Category: protest

Photos of gay activists protesting outside Trump Tower for homeless people living with HIV/AIDS in 1989.

A woman kneels in front of police at a civil rights protest, Brooklyn, NYC, 1963. Photographed by Leonard Freed.

Protesting against capitalism in Stockholm, 1968.

Protest lead by Pro-independence UNIP members during the visit of the Secretary of State for the Colonies Iain Macleod in what is now Zambia

via reddit

Protesting the high school dress code that banned slacks for girls in Brooklyn, circa 1940.

Policemen guarding the
United States

Embassy in the anti-Vietnam war Demonstration, Stockholm, 1968.

March 21st 1960: Sharpeville massacre

On this day in 1960, police opened fire on peaceful anti-apartheid protestors in the South African township of Sharpeville, killing 69. The over 5,000 strong crowd gathered at Sharpeville police station to protest the discriminatory pass laws, which they claimed were designed to limit their movement in designated white only areas. The laws required all black men and women to carry reference books with their name, tax code and employer details; those found without their book could be arrested and detained. The protest encouraged black South Africans to deliberately leave their pass books at home and present themselves at police stations for arrest, which would crowd prisons and lead to a labour shortage. Despite the protestors’ peaceful and non-violent intentions, police opened fire on the crowd. By the day’s end, 69 people were dead and 180 were wounded. A further 77 were arrested and questioned, though no police officer involved in the massacre was ever convicted as the government relieved all officials of any responsibility. The apartheid government responded to the massacre by banning public meetings, outlawing the African National Congress (ANC) and declaring a state of emergency. The incident convinced anti-apartheid leader and ANC member Nelson Mandela to abandon non-violence and organise paramilitary groups to fight the racist system of apartheid. In 1996, 36 years later, then President Mandela chose Sharpeville as the site at which he signed into law the country’s new post-apartheid constitution.

“People were running in all directions, some couldn’t believe that people
had been shot, they thought they had heard firecrackers. Only when they
saw the blood and dead people, did they see that the police meant
business”

– Tom Petrus, eyewitness to the Sharpeville massacre

March 21st 1960: Sharpeville massacre

On this day in 1960, police opened fire on peaceful anti-apartheid protestors in the South African township of Sharpeville, killing 69. The over 5,000 strong crowd gathered at Sharpeville police station to protest the discriminatory pass laws, which they claimed were designed to limit their movement in designated white only areas. The laws required all black men and women to carry reference books with their name, tax code and employer details; those found without their book could be arrested and detained. The protest encouraged black South Africans to deliberately leave their pass books at home and present themselves at police stations for arrest, which would crowd prisons and lead to a labour shortage. Despite the protestors’ peaceful and non-violent intentions, police opened fire on the crowd. By the day’s end, 69 people were dead and 180 were wounded. A further 77 were arrested and questioned, though no police officer involved in the massacre was ever convicted as the government relieved all officials of any responsibility. The apartheid government responded to the massacre by banning public meetings, outlawing the African National Congress (ANC) and declaring a state of emergency. The incident convinced anti-apartheid leader and ANC member Nelson Mandela to abandon non-violence and organise paramilitary groups to fight the racist system of apartheid. In 1996, 36 years later, then President Mandela chose Sharpeville as the site at which he signed into law the country’s new post-apartheid constitution.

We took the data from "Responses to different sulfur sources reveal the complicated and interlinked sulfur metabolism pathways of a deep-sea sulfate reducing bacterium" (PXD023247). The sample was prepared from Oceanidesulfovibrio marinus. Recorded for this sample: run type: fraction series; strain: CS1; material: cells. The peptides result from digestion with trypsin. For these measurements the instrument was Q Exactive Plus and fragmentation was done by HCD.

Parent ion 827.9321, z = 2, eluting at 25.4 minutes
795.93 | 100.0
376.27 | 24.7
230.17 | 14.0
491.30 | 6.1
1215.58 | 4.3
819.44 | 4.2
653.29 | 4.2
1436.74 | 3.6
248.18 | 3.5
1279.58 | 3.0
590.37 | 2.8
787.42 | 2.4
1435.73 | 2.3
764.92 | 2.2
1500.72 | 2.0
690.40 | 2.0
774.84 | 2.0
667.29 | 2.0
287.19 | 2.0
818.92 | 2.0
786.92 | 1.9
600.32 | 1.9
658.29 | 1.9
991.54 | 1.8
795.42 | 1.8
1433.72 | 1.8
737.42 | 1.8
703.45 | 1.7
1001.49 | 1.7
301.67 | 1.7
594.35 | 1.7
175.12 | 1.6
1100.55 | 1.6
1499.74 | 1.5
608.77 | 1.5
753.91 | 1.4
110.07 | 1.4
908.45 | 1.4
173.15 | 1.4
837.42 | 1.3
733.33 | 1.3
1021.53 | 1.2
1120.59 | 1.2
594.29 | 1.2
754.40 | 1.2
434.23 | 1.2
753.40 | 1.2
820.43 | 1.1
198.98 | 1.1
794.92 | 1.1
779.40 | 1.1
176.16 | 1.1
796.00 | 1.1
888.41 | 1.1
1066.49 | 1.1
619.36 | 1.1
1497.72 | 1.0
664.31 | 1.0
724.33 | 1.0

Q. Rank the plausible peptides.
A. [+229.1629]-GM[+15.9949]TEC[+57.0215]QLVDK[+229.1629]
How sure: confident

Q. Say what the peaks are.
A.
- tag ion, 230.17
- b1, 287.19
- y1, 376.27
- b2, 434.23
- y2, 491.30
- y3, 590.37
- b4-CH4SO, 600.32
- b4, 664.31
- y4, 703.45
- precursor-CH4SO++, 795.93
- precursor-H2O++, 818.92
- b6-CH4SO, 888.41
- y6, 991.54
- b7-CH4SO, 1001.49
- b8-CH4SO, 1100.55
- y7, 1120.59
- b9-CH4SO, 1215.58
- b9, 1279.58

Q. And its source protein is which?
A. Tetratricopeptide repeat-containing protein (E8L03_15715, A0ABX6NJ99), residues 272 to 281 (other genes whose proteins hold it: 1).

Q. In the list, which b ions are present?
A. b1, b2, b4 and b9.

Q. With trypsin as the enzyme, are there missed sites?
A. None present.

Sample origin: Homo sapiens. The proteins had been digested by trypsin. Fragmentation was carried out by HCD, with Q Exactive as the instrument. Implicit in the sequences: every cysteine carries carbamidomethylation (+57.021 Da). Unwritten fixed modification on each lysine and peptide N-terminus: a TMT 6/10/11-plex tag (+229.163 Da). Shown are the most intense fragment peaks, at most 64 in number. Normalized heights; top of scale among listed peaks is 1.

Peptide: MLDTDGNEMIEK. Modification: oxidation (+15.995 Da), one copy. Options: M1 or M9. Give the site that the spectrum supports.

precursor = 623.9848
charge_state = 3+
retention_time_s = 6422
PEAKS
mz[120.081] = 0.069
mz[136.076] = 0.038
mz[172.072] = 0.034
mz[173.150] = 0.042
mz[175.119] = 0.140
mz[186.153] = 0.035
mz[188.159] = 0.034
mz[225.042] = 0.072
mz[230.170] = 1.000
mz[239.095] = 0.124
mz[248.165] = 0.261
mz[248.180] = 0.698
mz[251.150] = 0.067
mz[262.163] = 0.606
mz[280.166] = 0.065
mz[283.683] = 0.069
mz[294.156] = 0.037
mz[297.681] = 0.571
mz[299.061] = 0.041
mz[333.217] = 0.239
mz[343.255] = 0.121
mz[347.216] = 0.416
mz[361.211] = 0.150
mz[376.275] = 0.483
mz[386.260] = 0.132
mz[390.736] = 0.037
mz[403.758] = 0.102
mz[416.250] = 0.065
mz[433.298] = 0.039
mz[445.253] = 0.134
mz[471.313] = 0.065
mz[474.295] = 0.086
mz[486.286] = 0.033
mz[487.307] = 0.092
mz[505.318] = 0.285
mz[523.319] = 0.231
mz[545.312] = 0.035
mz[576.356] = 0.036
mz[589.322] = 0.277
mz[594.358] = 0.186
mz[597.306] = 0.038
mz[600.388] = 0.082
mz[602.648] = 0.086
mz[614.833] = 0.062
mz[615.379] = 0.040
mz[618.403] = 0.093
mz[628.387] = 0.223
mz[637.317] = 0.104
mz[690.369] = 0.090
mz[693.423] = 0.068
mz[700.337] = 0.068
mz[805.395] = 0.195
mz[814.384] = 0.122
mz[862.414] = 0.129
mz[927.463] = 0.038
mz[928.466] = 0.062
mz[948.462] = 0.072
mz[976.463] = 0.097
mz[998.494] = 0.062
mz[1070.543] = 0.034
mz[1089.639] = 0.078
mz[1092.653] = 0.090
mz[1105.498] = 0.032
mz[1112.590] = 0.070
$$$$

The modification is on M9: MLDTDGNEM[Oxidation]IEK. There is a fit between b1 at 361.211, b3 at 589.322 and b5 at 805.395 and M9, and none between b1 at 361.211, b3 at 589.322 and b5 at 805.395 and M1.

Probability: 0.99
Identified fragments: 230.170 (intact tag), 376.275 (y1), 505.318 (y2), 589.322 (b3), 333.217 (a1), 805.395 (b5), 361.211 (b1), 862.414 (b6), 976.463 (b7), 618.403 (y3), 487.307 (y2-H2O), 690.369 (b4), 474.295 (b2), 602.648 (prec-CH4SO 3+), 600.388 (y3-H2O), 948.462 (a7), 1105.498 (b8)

“People were running in all directions, some couldn’t believe that people
had been shot, they thought they had heard firecrackers. Only when they
saw the blood and dead people, did they see that the police meant
business”

– Tom Petrus, eyewitness to the Sharpeville massacre